Fed keeps rates near zero as economy struggles to recover from pandemic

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The Federal Reserve made no changes to interest rates Wednesday and acknowledged a slowing economic recovery from the coronavirus pandemic, downplaying any urgency to bring borrowing costs back up from their lowest levels in history as vaccines offer a light at the end of the tunnel.

The U.S. central bank’s rate-setting Federal Open Market Committee (FOMC) kept its key borrowing benchmark in its current target range of 0-0.25 percent, where it’s been for nearly a year, after officials rushed to slash rates to near zero at the start of the outbreak last March.

Known as the federal funds rate, the Fed’s interest rate matters for consumers because financial firms use it when deciding the price of short-term borrowing on consumer loan products, such as auto loans and credit cards. Banks also keep it in mind when setting yields on savings accounts and certificates of deposits (CDs).

Also notable, the Fed reiterated its vow to keep buying assets at “at least” its current pace of $120 billion a month. Those moves influence rates at the longer-end of the curve and have helped propel a housing market boom, mobilizing consumers to lock in historically low mortgage rates through home buying or refinancing. Officials also acknowledged that a resurgence in virus cases has tapped the brakes on the labor market’s rebound.

“The pace of the recovery in economic activity and employment has moderated in recent months, with weakness concentrated in the sectors most adversely affected by the pandemic,” officials wrote in their post-meeting statement.

When it comes to the Fed’s zero-rate commitment, consumers can infer that it means the same story will prevail for months, if not years, to come: The cost of taking out a loan will be at its cheapest in decades, while savings yields will be next to nothing (though higher rates can be found if you shop around).

“With the recovery slowing, the Fed is a long, long way from raising interest rates or dialing back any of their accommodation,” says Greg McBride, CFA, Bankrate chief financial analyst. “Notable was what the Fed removed from their statement. By removing references to the ‘near term’ and ‘medium term’ risks, it is clear the fallout of the pandemic will weigh on the economy for an unknown period of time.”

Economy’s rebound hits a fork in the road

Fed officials’ coronavirus firefight is nowhere near the end of the road, but there are a number of different directions the economy could take at this point, with the best-case scenario being a bustling rebound because of the coronavirus vaccine and fiscal stimulus.

Since officials last gathered, legislators passed a supplemental $900 billion coronavirus relief bill, a last-ditch effort to close out the year with a second round of $600 (or more) stimulus checks to most middle-income Americans, enhanced unemployment benefits and another round of forgivable small business loans.

More fiscal stimulus has been Federal Reserve Chairman Jerome Powell’s rallying cry for months, particularly after a $600 weekly boost to unemployment checks expired at the end of July, leaving jobless Americans with substantially less income and the financial system starving for consumer spending. Powell, on numerous occasions, has stressed that the cost of not spending enough on the crisis far outweighs the costs of spending too much.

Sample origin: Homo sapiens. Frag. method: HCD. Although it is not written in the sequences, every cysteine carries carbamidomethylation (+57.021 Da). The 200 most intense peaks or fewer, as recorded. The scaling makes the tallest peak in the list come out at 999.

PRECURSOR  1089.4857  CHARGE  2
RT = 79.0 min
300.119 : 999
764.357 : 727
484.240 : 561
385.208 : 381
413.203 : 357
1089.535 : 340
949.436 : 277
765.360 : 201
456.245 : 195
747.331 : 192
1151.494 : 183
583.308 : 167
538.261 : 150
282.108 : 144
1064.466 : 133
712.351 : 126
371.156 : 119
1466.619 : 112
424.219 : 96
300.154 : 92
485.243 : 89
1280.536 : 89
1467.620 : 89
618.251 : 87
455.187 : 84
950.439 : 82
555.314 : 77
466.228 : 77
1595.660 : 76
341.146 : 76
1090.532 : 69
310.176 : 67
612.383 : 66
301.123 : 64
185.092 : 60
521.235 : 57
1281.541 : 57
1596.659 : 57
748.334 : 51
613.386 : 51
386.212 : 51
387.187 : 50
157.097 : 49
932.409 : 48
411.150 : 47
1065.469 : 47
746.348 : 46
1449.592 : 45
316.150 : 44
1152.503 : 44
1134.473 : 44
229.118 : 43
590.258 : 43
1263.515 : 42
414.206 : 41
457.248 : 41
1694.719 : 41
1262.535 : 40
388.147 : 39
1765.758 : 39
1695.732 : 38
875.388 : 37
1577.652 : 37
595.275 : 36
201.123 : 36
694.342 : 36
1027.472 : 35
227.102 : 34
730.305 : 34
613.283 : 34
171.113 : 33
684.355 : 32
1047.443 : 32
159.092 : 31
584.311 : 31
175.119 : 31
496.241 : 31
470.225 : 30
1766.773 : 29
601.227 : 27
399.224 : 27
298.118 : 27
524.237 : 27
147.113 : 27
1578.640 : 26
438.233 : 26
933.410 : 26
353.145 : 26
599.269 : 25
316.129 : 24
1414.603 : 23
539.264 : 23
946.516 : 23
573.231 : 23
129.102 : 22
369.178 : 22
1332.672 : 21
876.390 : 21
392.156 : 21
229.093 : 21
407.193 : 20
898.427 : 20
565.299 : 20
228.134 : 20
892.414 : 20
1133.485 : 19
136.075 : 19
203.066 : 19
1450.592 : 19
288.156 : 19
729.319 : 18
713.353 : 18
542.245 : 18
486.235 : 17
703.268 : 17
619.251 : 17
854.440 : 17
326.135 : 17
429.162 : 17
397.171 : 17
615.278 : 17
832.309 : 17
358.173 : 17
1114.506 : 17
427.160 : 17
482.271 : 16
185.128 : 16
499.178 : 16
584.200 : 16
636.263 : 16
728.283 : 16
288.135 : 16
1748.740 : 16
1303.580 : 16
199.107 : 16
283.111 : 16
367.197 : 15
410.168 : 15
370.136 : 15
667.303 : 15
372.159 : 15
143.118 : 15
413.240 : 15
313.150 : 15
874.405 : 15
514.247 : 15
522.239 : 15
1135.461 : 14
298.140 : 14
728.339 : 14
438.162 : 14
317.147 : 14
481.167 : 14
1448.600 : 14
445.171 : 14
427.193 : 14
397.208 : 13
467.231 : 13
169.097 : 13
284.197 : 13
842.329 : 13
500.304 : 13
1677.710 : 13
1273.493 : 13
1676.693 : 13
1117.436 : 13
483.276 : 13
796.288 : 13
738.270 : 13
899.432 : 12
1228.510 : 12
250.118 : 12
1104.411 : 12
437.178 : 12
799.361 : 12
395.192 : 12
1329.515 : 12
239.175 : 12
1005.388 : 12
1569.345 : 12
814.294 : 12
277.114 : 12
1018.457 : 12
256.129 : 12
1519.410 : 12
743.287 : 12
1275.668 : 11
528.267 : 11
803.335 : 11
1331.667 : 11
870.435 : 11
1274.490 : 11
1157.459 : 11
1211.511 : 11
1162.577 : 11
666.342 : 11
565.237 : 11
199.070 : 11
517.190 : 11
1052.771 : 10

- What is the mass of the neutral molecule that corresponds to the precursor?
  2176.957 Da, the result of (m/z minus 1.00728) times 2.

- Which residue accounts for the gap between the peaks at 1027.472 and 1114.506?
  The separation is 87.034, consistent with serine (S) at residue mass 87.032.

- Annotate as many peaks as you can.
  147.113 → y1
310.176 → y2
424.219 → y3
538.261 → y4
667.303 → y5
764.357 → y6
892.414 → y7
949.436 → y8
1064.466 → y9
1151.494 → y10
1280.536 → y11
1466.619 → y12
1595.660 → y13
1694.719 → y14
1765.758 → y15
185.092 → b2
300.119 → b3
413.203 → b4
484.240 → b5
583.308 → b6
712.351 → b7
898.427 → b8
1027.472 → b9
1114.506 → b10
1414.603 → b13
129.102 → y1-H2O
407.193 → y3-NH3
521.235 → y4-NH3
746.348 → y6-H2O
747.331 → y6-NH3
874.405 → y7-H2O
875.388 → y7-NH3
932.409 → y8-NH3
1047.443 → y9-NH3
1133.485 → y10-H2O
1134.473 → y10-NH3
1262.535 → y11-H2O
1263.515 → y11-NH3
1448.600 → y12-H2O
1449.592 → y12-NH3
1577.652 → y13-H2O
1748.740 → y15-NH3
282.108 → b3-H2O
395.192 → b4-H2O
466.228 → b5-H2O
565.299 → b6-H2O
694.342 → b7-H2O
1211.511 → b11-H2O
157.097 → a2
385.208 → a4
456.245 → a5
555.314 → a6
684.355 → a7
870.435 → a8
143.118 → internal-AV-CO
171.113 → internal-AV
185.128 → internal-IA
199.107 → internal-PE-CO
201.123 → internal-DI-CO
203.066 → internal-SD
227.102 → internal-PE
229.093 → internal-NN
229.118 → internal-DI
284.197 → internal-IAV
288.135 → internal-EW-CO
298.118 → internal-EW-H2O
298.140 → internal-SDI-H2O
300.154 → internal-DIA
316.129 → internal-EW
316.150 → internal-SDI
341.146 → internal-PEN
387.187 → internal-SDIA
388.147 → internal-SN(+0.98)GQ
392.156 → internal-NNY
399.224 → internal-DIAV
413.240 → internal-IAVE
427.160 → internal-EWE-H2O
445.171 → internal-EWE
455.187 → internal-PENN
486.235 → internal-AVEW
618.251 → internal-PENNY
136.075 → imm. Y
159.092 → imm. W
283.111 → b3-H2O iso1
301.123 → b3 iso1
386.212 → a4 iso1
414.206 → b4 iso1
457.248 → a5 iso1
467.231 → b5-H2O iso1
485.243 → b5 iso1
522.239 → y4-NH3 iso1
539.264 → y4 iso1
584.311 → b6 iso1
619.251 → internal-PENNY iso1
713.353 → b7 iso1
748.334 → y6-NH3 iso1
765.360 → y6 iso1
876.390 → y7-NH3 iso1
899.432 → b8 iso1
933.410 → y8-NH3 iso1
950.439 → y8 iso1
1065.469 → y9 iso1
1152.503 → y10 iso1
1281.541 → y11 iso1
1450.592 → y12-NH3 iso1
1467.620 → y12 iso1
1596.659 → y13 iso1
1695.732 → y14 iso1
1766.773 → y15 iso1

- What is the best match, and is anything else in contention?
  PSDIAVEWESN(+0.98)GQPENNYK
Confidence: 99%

President Joe Biden’s new administration is also pushing for an extra $1.9 trillion to help hard-hit Americans make it through what’s bound to be a harsh winter. If passed, the package would send a third round of $1,400 direct payments, boost unemployment benefits by an extra $400 a week, send aid to state and local governments and allocate funding toward vaccine production and delivery.

A game changer in the pandemic firefight, two coronavirus vaccines hit the market at the end of December, offering a glimmer of hope for the retailers and restaurants who’ve borne the brunt of the pain from lockdowns and shifting consumer spending patterns. But that rollout has been plagued with delays and supply bottlenecks. Biden underscored during an address on Tuesday that the vaccine might not be available to most Americans until this summer or fall, even as his new administration works to hit his goal of distributing 100 million vaccines in his first 100 days.

All of that means there’s still plenty of opportunities for the economy to hit a snag. The economy can’t make a full snapback unless the virus is under control — and the longer the pandemic-induced downturn lasts, the more perilous the situation is for businesses and consumers.

Highlighting the vaccine’s economic significance, the Fed mentioned in its post-meeting statement that the recovery will depend both on the path of the virus and also on the pace of inoculations.

“There is nothing more important to the economy now than people getting vaccinated,” Powell said during a post-meeting press conference with journalists.

Fed locked in at zero as labor market struggles

The economy lost 140,000 jobs in December, the first decline since the recovery began back in May, and the number of Americans applying for new jobless benefits in recent weeks has climbed to its fastest pace since March. While joblessness has fallen since the pandemic first began, some 4 million workers have also dropped out of the labor force, meaning the decline in the overall unemployment rate might be for all of the wrong reasons.